By Virginia Mims, DACM, LAc, NCMP
Doctor of Acupuncture & Chinese Medicine
With the stresses of modern life and the trend toward waiting longer to start a family, it is quite common for couples to have a hard time getting pregnant. In fact, the U.S. Centers for Disease Control and Prevention estimates one in eight couples have difficulty getting pregnant or maintaining a pregnancy. About 12 percent of women have received infertility services, according to the 2006-2010 National Survey of Family Growth.
There are many options available for couples facing fertility challenges. While it is always wise to receive a Western medical evaluation to understand the source of the problem, as well as the time sensitivity of treatment options, many couples also use Chinese medicine to optimize fertility naturally while also addressing the underlying issue.
How does it work?
Chinese medicine is one of the oldest systems of medicine in the world and has been used to treat infertility for thousands of years. Possible mechanisms include:
• Directly increasing blood flow to the uterus and ovaries
• Improving the lining of the uterus
• Improving sperm quality and quantity
• Regulating hormones
• Inducing regular ovulation
• Improving implantation
• Reducing stress, anxiety, and depression
• Addressing underlying health issues
Many health issues can impact fertility. About a third of infertility cases are due to issues with the male partner; one-third arise from issues with the female; and a third are caused by issues with both the man and the woman or cannot be explained, according to the American Society for Reproductive Medicine.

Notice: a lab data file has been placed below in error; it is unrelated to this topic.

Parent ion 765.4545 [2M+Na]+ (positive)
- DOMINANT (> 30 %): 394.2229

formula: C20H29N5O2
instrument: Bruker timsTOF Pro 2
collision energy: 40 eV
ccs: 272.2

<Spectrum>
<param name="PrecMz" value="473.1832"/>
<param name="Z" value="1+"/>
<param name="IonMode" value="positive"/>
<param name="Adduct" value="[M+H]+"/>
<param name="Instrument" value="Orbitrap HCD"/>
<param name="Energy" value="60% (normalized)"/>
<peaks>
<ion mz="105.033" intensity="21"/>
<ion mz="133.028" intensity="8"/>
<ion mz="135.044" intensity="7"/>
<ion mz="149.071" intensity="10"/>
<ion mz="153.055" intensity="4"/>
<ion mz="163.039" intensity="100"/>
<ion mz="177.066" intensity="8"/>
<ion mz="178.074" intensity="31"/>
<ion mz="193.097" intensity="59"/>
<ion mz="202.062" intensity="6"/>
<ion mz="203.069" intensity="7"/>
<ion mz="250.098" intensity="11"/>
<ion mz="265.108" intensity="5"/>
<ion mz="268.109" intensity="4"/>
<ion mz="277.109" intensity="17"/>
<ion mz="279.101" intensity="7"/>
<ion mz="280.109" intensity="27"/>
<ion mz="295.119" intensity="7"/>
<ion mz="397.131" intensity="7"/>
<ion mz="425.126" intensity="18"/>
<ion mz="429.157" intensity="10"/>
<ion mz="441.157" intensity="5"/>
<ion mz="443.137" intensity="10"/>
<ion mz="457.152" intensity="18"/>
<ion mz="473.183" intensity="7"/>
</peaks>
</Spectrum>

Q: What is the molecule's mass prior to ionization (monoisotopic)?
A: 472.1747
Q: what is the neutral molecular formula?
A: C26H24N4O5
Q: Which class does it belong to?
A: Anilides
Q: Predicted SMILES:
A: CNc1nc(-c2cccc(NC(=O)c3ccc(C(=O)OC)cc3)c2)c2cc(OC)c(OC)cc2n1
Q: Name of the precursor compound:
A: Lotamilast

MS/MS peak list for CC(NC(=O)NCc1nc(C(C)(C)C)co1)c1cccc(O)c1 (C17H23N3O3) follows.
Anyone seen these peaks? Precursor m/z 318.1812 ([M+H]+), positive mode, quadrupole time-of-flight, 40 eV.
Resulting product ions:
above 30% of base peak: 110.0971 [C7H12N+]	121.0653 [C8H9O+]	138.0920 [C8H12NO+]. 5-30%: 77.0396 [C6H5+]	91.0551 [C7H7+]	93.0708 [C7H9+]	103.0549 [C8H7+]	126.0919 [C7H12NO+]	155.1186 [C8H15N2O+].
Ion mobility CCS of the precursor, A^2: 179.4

In addition to increasing overall health, acupuncture and herbs can also improve reproductive health. In men, Chinese medicine can address low sperm count, as well as sperm quality and motility. Chinese medicine can help address specific fertility issues in women in addition to underlying gynecological problems, such as fibroids, endometriosis, polycystic ovarian syndrome (PCOS), elevated follicle stimulating hormone (FSH), amenorrhea, ovulatory disorders, and pelvic inflammatory disease. Chinese medicine can also be helpful for women with mild blockage of the fallopian tubes or with a history of recurrent miscarriage.
With its unique system of diagnosis and treatment, Chinese medicine has a particularly important role to play when the diagnosis is unexplained infertility. Using a holistic framework, the practitioner can detect and address subtle imbalances that aren’t considered in conventional medicine. Judiciously integrating both Eastern and Western medicine can improve both partners’ health and increase the likelihood of conception and a successful pregnancy.
What’s the process?
After a thorough review of your health and any medical records from your gynecologist/fertility specialist, the Chinese medicine practitioner will focus on the woman’s gynecological history and menstrual cycle. This will include questions about the length of the menstrual cycle, as well as issues such as painful, irregular or heavy periods, or bleeding between periods. To detect subtle dysfunctions within the cycle, and track progress, patients are often asked to chart their basal body temperature (BBT).